Zombie Cat may rise again. It all depends on sales figures and whether the publisher feels they’d like to see a sequel. I wouldn’t rule it out. Right now,I am moving over into children’s picture books.

I have a title called ‘The Bad Easter Bunny’ out in February next year and I am working with a wonderful French illustrator called Stephanie Rohr. You can see a little more description here about the book:

Beth and I are also collaborating again on a few more titles (we love working together!), which are coming out up until 2014. These include ‘Smelly Ghost’ (pub, Autumn 2013) - this is a story of a ghost who gets the toots from eating too much scary junk food, such as eyeball pizza, fizzy snot soda and beetles blood ice-cream.  ‘Springy Chicken’ (pub, Feb 2014) is the story of Martha, a Bantam chicken, who was so savaged by a fox she lost her legs. Her owner saved her by fitting her with springs for legs, so she is able to boing! around the place. Sadly the other hens don’t like the fact she’s different. Finally, Beth and I are collaborating on ‘Mr Cow’s Deep Sea Adventure’ (pub, Summer 2014). This is the tale of Mr Cow, a Friesian cow, who can’t make cheese or yoghurts and has no desire to. He wants to explore Aztec Mountains, scale tall sand dunes, but more than anything he wants to be the first cow deep sea diver. This one is inspired by Whitstable, my hometown, a small seaside town in Kent.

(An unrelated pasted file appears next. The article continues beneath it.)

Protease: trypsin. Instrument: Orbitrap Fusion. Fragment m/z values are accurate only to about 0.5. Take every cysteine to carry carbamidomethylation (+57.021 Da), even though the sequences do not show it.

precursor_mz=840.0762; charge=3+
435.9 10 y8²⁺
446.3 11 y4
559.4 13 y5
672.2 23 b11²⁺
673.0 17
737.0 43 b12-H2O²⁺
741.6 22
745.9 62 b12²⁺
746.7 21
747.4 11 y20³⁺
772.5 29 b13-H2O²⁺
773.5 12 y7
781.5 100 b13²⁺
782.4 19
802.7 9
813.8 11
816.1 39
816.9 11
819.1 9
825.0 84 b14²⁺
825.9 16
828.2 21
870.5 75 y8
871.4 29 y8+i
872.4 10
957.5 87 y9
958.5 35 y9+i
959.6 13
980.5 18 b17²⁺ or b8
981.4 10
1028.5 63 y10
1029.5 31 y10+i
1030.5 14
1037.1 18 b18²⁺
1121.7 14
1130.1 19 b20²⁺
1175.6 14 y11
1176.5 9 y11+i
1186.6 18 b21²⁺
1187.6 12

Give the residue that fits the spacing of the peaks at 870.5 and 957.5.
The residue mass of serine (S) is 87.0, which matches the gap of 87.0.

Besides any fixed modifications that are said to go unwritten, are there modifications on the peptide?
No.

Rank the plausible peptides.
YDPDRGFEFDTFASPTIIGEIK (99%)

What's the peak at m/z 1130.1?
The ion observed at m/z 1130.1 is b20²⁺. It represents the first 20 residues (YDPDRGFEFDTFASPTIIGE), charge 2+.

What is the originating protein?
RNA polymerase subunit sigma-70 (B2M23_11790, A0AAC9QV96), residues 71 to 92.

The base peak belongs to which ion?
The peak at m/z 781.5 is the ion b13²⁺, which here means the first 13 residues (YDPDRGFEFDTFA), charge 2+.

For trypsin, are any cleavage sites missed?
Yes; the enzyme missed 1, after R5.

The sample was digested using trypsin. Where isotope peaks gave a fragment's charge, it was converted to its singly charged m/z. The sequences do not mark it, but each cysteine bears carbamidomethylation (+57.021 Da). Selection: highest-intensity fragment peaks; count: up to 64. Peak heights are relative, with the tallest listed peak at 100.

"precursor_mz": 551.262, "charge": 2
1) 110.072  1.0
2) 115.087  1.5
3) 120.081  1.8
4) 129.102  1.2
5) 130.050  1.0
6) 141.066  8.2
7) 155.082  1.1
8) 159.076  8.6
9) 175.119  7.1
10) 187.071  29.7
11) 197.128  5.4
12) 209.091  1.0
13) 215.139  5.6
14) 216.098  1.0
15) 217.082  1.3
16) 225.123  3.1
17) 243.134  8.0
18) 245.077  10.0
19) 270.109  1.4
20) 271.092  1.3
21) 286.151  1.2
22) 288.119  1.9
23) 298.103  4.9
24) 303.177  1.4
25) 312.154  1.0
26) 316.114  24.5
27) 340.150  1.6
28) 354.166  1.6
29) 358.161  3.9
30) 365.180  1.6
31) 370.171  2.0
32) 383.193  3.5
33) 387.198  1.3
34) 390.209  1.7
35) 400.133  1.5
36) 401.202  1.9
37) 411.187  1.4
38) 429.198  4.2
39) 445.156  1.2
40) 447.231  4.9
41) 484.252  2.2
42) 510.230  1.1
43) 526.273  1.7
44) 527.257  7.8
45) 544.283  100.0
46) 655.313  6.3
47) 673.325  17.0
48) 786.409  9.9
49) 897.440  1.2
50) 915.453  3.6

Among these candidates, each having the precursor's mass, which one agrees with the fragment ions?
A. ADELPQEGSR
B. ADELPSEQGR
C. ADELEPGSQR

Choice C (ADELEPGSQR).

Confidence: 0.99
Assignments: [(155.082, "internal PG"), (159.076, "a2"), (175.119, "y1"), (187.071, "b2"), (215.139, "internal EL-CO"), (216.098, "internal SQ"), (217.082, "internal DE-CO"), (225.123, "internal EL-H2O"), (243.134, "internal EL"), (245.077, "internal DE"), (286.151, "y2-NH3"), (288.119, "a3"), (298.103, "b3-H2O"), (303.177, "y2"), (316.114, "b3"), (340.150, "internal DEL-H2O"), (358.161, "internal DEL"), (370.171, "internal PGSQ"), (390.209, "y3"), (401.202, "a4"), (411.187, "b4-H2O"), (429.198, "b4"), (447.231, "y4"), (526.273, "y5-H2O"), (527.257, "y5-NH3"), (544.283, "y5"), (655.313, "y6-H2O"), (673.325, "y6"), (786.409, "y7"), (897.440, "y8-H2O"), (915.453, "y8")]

Bethany, if you are collaborating with Isabel again, will you be using the same style? What else are you working on?

Isabel and I make a great team. We are collaborating on several children’s books, which Isy explains above. All of them have my signature style, although I have made simplifications for each target age group. Of course, I have also left out the gore! Smelly Ghost will be out in 2013 and I can’t wait to see what the response will be. I love working with an author like Isy as she has such a great imagination and sense of humour in her work. I also have another picture book out in late 2013 – this one is called The Lonely Curiosity Rover and is about the Mars Rover. I’m collaborating with a new author called James Duffett-Smith and we’ve been influenced by the style of 1950s Soviet propaganda posters.

Ladies, it has been a pleasure. We wish you the greatest of success with Zombie Cat – and will be looking out for your next work.

Thanks so much, Keith and Calum!

We really love this book and if you would like to hop over to the Amazon opposite, you can order your copy!

Keith Souter
Associate Editor

Calum Steele

Monday, 22 October 2012


As all our readers of The West Uist Mysteries will know the Padre is a keen 8-handicapper. And our local St Ninian's course is one of the toughest tests of golf in the Western Isles. We are pleased to say that Keith Souter, who pens the West Uist Mysteries as Keith Moray, has just had another book published by The History Press, entitled THE LITTLE BOOK OF GOLF.

It is an ideal stocking-filler.

Full of interesting anecdotes, history and trivia about our national game.

Keith is no Nick Faldo, but he's a keen golf historian.

It is out now in hardback and Kindle.

And we are pleased to announce that Death in Transit, the fifth novel in the series has been accepted for publication by Hale.

Calum Steele,

Friday, 27 July 2012


We are absolutely delighted to have received a copy of Keith Souter's first children's novel THE CURSE OF THE BODY SNATCHERS, published by G-Press, an imprint of Golden Guides Press.